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  • Writer's pictureSaurav Bakshi

02 - Business Analysis 2.0 in Action - Evolution

Multiple blog posts and articles have tried to establish a chronology for business analysis as a profession and how it has evolved over time. I have added the references below for your further exploration.

In summary, Business Analysis started as a profession, when more and more technology - focussed businesses, cross-functional teams including IT as function started to see good requirements as key criteria for success and vice versa. The decade of 1990s saw a few examples such as the popular "The Chao Report (1994) by The Standish Group".

There onwards a requirements became key focus of the project and technology delivery. Business Analysis as voice and language of technology for the business stakeholders and voice and language of business for the Technology teams became important. The whole aspect of having an expert understand business needs, document and validates those needs as requirements, help the business team prioritize and finally being able communicate the requirements to the technology team became a success factor.

Slowly the business analysis started spreading its roots in systems analysis, data analysis, business case, customer/user needs validation and modelling, information modelling, and into strategy and transformation activities. Today's Business analyst put on multiple hats. The idea is any activity that aides to the success of organization change can become a territory where business analyst can operate. This multi-faceted skill became an important factor and soon professional started developing both business and technology skills for contributing in the project as a Business analyst.

As mentioned above, traditionally, business analysts have played a vital role in bridging the gap between business stakeholders and IT teams, ensuring that technology solutions align with business objectives and requirements. Their primary responsibilities have included gathering and documenting business requirements, analyzing processes, identifying areas for improvement, and facilitating communication between stakeholders. However, as the business landscape continues to evolve, so too has the role of the business analyst. Today, business analysts are expected to possess a diverse skill set that encompasses not only technical expertise but also strategic thinking, adaptability, and strong communication skills. Moreover, with the advent of agile methodologies and the increasing importance of data-driven decision-making, business analysts are increasingly involved in iterative development processes, collaborating closely with cross-functional teams to deliver value quickly and efficiently. This evolution underscores the growing significance of business analysis in driving organizational success and underscores the need for business analysts to continually adapt and expand their capabilities to meet the demands of an ever-changing business environment.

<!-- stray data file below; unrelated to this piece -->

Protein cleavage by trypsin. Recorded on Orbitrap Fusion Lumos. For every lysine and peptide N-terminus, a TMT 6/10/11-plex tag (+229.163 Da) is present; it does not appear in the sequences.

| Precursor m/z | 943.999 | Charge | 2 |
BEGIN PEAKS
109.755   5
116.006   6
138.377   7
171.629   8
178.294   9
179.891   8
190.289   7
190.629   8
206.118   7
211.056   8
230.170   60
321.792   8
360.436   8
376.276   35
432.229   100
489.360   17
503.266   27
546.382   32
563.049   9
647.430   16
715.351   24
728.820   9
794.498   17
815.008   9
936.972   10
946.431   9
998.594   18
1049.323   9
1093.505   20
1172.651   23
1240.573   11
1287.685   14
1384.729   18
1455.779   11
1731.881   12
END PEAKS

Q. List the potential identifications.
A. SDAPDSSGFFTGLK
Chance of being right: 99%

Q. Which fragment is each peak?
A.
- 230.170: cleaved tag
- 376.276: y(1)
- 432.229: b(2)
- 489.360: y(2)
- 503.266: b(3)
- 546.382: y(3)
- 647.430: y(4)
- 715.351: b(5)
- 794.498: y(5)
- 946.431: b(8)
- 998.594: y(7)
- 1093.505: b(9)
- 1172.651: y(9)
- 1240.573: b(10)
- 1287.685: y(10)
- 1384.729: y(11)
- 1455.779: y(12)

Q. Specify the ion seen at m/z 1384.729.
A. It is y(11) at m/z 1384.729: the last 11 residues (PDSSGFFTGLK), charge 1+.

Changes in technology, methodologies, and business environments have significantly influenced the practice of business analysis, reshaping how analysts approach their roles and responsibilities. With the rapid advancement of technology, business analysts are now leveraging sophisticated tools and platforms to gather, analyze, and interpret data more efficiently than ever before. Moreover, the adoption of agile and lean methodologies has revolutionized the way projects are executed, emphasizing iterative development, collaboration, and adaptability. This shift has prompted business analysts to embrace a more dynamic and responsive approach to requirements gathering and solution design, facilitating faster time-to-market and greater stakeholder satisfaction. Additionally, changes in the business landscape, such as globalization, digital transformation, and regulatory changes, have forced business analysts to broaden their perspectives and consider a broader range of factors when analyzing business processes and requirements. As a result, the practice of business analysis has become increasingly strategic, with analysts playing a more integral role in driving organizational change and innovation in today's fast-paced and ever-evolving business environment.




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